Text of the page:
Sunday Concert Series at Legacy Theatre – Karen Isaacs

You might not recognize their names – unless you are Broadway musical fan – but you have seen them in films and on TV.

Between them, the six performers for the Legacy Theatre’s Sunday Broadway Concert Series that begins Sunday, Feb. 26, have acquired numerous Tony nominations (and awards), plus too many nominations and awards from the other major Broadway awards groups (Outer Critics Circle, Drama Desk) to count. Plus, Grammy and Emmy nominations and awards from major critic groups in cities around the US.

Colin Sheehan, producer of the series for the Legacy Theatre has put together these series (this is the third) using his extensive New York and Broadway contacts.

The goal is “to provide something for everyone: as well as to outdo last year’s series,” Sheehan said. You will hear Broadway show tunes, but also pop, rock, country, and even opera.

He talks year-round with people he has worked with; he’s been in the industry most of his life. A Branford native, he performed at St. Mary’s school but as a teenager appeared on the Rosie O’Donnell Show. During and after college, he continued in the business, producing television shows, serving as the entertainment coordinator for R Family Vacations and much more. Now he is director of the Branford High School Spring musical; Arts, Culture & Special Events Coordinator for the Town of Branford; and produces and coordinates special events for organizations.

“I am constantly doing research,” he said. This includes reaching out to musical directors in the City, keeping track of performers doing sole cabaret styles shows and contacting people he has worked with previously.

The series begins with Nikki M. James on Sunday, Feb. 26, Max von Essen on Sunday, March 5, Eden Espinosa on Sunday, April 2, Jenn Colella on Sunday, May 2, Orfeh on Sunday, June 25 and concludes with Hugh Panaro on Sunday, July 2.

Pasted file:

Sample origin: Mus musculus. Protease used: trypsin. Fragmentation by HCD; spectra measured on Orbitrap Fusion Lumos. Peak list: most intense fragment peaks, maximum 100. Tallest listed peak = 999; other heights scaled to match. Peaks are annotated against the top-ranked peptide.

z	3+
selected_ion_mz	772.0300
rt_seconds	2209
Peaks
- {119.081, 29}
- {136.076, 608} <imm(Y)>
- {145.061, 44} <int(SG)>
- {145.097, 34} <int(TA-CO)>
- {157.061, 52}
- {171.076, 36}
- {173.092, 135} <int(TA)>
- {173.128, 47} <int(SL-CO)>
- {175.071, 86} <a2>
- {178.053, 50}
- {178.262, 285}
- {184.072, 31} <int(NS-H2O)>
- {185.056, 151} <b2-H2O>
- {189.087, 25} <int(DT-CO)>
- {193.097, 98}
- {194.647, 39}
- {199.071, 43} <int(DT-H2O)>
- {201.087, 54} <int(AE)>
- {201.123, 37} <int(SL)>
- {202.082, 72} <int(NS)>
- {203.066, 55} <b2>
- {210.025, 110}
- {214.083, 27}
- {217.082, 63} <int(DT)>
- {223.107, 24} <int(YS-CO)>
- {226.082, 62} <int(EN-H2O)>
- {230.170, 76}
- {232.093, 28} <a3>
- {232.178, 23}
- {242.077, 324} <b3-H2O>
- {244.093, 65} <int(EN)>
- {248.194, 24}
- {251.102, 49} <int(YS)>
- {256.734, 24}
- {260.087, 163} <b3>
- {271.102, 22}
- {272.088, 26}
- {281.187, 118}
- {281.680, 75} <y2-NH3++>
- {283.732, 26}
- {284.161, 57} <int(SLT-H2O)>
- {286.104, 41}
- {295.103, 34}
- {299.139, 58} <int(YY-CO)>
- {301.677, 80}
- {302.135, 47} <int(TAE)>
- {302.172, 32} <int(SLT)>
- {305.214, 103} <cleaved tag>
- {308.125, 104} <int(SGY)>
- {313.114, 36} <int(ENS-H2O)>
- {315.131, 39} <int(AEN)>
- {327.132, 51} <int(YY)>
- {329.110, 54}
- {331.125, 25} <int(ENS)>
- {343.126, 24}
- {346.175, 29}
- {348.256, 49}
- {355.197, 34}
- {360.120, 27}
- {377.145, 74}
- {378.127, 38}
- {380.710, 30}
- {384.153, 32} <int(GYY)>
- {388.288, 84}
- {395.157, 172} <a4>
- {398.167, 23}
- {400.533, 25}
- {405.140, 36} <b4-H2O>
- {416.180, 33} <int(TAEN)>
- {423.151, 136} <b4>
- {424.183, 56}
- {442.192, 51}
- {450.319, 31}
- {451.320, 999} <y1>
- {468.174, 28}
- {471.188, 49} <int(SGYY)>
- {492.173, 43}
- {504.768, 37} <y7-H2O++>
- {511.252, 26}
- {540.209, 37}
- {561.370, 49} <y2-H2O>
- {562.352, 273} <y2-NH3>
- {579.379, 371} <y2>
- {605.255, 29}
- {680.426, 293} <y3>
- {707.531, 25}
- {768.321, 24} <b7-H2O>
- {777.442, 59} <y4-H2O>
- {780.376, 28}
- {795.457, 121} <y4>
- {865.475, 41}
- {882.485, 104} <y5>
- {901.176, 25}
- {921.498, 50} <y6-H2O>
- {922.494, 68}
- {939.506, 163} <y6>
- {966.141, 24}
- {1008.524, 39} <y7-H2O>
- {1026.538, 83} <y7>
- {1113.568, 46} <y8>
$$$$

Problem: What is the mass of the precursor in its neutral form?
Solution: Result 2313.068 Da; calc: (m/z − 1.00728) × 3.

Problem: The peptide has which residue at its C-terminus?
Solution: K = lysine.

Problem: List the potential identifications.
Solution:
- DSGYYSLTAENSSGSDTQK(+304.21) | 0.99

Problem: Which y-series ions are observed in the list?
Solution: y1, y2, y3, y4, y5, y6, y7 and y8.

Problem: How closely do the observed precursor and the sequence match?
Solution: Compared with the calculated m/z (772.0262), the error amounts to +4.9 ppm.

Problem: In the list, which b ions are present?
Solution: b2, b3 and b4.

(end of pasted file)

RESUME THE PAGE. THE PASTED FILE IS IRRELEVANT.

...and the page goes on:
The programs will be very different, but the performers use the same criteria for selecting the music: it has to be something they love.

Eden Espinosa (who played Elphaba in Wicked on tour and on Broadway) said one criteria was “to sing songs that challenge me and a few that I’ve always wanted to perform but haven’t been brave enough.” For Hugh Panaro (who starred in Les Miz, Phantom of the Opera and Lestat), the show includes “the stories and songs that have shaped my life in music from the time I was 12.” That was echoed by Jenn Colella (Come from Away, Chaplin) who is including “some songs that inspired me on my journey.”

Putting together a show can lead performers to realizations about themselves. For Max von Essen (American in Paris) the music that felt “most natural, most like me were songs from the American Songbook and classics from the golden age of Broadway,” he said. “I’ve always been drawn to an era gone by and after two years performing in An American in Paris on Broadway, singing so many classic Gershwin tunes, I realized that not only do I love singing in that style on stage, it also felt most like me.”

Nikki M. James (she won a Tony for Book of Mormon) found that her song selection revealed a theme: My House. “I’m playing around with the idea of home and how my definition of home has changed over the past few years.” She added that this would be her first concert since becoming a mother. The show started with wanting to include “My House” from Matilda.

For Espinosa, she tries to have a new set list of songs for each concert. She includes some songs she is known for plus new songs. “I like to expand my repertoire whenever I do a concert.”

Other performers also said that their shows are constantly evolving. Von Essen said he works with his musical director, the well-known Billy Stritch to arrange a new song or two. “That way the show keeps morphing, but slowly,” he said. “When it evolves over time, it still feels like the show I originally envisioned.” He acknowledged that it could be hard to let go of a song he has fallen in love with.